N00b Proof Your Funware. Tech Support Will Thank You.

Funware is only fun if people understand what the hell is going on. How hard is it to confuse people by putting a game where they weren’t expecting a game? Well, it depends on the user experience… and sometimes users are more easily confused than you ever imagined.

This post will explain the potential usability problems if you add funware to your existing user experience, and what types of users are most likely to be impacted (hint: it’s not the dumb-as-dirt minority you are probably scoffing at already). In the conclusion, I’ll give 4 actionable tips to improve the usability of your funware (and drastically lower the chance that your funware will drive users to drive their tech support staff crazy).

“I Have the Pac-Man Game and I Want to Disable That?”

Have you heard the audio recording of a tech support call resulting from Google’s super-cute interactive Pac-Man logo? This poor woman uses Google for productivity and instead she found a noisy game on the Google search page, so she called tech support to try to get the game removed.

Awkwardness ensues, but the tech support hero helps her work through the problem (which is mainly that the game sounds are still audible while she is trying to do other stuff in her browser, the way she probably does every day). If you’re a good software designer you are going “oh that’s a problem, hm… how could they have avoided this issue” but if you’re a less user-focused software designer you’re thinking “what a dumbass, there were several ways for her to work around this without calling tech support.”

If you’re in the latter camp, you need to go work in tech support for a while. Seriously, it is boring and repetitive and you rarely get to solve any interesting problems but you can’t design good software unless you understand what it’s like to be a “pure user” with no idea how to troubleshoot or work around a software experience that doesn’t match your mental model.

The majority of tech support calls are from people who use their computers for very specific tasks, and then one day, something is different. They don’t know why or what to do about it, but they know that whatever they expected to happen with their computer did NOT happen. That the user cannot figure out a solution on their own is no more a personal failing than when your car breaks down or a flight is delayed and you need to seek a mechanic or an airline employee to find out what’s going on.

Ok, but you’re not going to actually quit your job and go work in tech support. Here’s the next best thing, just listen to the above-mentioned Google Pac-Man logo tech support call, if you haven’t already:

What if that was your website or application? Would you want your customers to feel that lost, stupid, incompetent, or frustrated? Probably not, but neither did Google.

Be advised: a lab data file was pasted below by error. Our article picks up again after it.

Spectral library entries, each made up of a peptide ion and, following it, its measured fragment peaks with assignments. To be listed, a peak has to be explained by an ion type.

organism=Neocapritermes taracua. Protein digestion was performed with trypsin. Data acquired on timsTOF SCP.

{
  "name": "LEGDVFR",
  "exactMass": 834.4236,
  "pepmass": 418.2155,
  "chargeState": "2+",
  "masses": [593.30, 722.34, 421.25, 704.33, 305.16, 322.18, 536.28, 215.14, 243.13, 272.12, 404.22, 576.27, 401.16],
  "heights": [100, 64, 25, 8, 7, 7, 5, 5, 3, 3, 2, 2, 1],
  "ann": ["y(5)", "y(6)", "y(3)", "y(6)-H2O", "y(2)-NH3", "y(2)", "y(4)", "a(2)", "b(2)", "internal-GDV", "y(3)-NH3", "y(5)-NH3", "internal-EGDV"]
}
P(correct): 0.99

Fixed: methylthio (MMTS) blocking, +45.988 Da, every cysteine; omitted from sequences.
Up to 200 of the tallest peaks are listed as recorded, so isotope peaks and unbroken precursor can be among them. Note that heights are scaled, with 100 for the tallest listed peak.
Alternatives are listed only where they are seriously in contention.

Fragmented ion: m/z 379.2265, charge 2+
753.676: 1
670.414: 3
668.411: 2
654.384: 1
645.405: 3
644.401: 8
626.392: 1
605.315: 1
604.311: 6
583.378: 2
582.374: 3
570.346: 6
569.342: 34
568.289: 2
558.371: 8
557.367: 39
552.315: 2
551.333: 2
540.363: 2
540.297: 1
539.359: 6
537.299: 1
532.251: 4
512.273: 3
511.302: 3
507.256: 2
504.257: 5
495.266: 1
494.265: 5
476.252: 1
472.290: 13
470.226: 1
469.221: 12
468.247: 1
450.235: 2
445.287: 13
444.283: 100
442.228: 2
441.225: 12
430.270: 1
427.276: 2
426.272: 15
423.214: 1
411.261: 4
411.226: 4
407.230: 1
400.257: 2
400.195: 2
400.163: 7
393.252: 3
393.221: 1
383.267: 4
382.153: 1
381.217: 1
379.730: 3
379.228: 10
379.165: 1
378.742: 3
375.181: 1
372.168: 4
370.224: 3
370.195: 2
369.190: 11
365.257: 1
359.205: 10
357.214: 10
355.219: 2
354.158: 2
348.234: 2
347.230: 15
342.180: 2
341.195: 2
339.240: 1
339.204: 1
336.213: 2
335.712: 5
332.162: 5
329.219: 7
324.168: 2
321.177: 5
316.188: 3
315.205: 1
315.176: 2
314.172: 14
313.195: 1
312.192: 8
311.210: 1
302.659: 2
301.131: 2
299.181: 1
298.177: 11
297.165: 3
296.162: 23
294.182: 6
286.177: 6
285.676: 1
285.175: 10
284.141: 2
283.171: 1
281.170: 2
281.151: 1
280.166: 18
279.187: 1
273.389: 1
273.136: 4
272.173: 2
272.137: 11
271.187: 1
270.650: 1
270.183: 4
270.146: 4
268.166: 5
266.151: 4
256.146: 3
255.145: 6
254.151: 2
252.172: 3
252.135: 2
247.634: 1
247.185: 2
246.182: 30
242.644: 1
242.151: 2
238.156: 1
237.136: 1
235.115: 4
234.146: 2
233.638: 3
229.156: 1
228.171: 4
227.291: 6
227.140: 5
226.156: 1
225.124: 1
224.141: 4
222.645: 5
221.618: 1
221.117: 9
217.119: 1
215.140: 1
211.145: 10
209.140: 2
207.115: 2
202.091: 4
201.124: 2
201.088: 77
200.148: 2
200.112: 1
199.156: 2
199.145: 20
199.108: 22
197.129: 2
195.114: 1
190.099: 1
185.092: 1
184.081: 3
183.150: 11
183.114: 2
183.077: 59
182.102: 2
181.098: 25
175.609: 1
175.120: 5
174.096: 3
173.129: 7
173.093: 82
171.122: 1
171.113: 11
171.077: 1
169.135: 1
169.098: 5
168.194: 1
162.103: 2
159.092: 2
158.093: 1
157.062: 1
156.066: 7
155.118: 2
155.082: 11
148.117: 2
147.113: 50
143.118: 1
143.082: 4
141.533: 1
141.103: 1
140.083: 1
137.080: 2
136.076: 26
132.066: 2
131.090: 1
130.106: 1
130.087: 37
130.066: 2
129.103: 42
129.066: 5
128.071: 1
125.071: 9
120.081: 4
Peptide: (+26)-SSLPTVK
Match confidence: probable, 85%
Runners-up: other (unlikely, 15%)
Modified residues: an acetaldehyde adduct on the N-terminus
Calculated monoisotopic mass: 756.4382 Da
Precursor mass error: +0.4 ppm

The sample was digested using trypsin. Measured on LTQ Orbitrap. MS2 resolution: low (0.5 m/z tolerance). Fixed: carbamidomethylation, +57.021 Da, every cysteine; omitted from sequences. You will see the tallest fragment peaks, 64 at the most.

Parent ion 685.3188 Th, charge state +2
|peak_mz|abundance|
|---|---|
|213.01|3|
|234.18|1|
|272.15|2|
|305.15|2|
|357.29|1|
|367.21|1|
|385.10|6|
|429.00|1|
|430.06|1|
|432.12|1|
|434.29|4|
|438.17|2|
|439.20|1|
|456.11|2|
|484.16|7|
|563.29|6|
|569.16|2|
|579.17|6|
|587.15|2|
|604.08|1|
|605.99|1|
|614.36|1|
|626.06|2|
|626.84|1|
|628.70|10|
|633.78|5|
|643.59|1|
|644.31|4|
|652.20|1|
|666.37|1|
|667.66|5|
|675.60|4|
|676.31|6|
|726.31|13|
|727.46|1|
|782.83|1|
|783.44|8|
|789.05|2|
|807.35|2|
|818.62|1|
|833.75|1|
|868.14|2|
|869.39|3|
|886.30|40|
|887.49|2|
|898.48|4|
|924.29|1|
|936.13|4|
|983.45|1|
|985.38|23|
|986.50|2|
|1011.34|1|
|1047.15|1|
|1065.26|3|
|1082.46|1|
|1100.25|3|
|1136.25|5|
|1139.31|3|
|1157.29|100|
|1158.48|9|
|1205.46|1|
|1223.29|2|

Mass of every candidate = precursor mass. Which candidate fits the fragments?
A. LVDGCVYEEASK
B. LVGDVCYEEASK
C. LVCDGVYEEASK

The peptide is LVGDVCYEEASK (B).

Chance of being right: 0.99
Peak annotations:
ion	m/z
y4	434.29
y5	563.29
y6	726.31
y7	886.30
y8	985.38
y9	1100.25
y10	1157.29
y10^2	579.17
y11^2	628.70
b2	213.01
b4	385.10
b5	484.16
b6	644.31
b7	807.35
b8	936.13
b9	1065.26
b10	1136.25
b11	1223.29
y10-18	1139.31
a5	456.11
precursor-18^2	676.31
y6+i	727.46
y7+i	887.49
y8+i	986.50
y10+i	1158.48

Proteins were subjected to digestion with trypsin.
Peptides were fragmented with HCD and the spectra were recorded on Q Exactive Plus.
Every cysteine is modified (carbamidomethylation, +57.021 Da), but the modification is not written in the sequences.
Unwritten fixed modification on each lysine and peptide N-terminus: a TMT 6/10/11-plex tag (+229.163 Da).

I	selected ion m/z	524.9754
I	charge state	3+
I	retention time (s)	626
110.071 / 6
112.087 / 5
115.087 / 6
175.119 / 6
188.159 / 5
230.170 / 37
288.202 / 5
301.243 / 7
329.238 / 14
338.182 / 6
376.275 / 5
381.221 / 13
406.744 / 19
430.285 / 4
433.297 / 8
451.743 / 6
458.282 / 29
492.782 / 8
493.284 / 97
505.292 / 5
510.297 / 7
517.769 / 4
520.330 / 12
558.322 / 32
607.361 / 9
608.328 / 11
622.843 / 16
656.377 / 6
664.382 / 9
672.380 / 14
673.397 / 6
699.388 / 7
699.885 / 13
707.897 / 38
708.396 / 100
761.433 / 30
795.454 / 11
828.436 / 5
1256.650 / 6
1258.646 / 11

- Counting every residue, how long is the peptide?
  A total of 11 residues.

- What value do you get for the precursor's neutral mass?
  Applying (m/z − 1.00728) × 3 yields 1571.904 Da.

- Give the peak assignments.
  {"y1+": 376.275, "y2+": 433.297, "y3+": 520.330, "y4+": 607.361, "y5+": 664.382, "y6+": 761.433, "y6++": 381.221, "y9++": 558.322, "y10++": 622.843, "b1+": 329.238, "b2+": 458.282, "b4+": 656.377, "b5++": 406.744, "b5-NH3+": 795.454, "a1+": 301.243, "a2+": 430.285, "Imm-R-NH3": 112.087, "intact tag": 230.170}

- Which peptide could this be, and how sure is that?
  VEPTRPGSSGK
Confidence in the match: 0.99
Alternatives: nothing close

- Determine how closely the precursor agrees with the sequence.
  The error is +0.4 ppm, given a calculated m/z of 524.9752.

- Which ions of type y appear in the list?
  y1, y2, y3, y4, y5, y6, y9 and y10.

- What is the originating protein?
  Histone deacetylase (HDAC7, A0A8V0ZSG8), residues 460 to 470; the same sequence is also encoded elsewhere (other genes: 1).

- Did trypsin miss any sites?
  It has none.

However, that lady was not alone in her confusion: many people had problems with the game’s audio, including Sam Diaz, senior editor at ZDNet (and I really doubt he’s a computer illiterate kinda guy). So clearly, there were some real technical issues with the game even when a user grasped the “Google changes the logo to a game for fun” concept. The result of the auto-playing, unmutable, unclosable Pac-Man logo was frustration and confusion for many Google searchers that day (followed by a rash of commentary on how counterproductive the surprise game may have been in terms of lost worker time and money).

Google added funware to delight Google search users, not to confuse them. So what went wrong?

Noob User or Noob UX Design?

Is this lady just a moron? Or is it moronic to assume you can stick Pac-Man on your productivity tool randomly, for one day, without confusing the hell out of some people? I’m hoping to convince you that it’s the latter. That woman was probably no dumber or less intuitive than the average user of most websites and apps.

We’d all like to think that the only reason some people get confused by software is that those people are idiots, but there is a certain responsibility we all share to make software usable.

Software should pretty much work the way people expect it to, or compensate for user experience anomolies by effectively reorienting the user. If you change something significant, you have to take the user gently by the sleeve and say “it’s okay, you’re still in the right place, but we made a change and this is how it works now” because too many people lack the mental model to effectively self-troubleshoot a technical or usability problem with a website or app.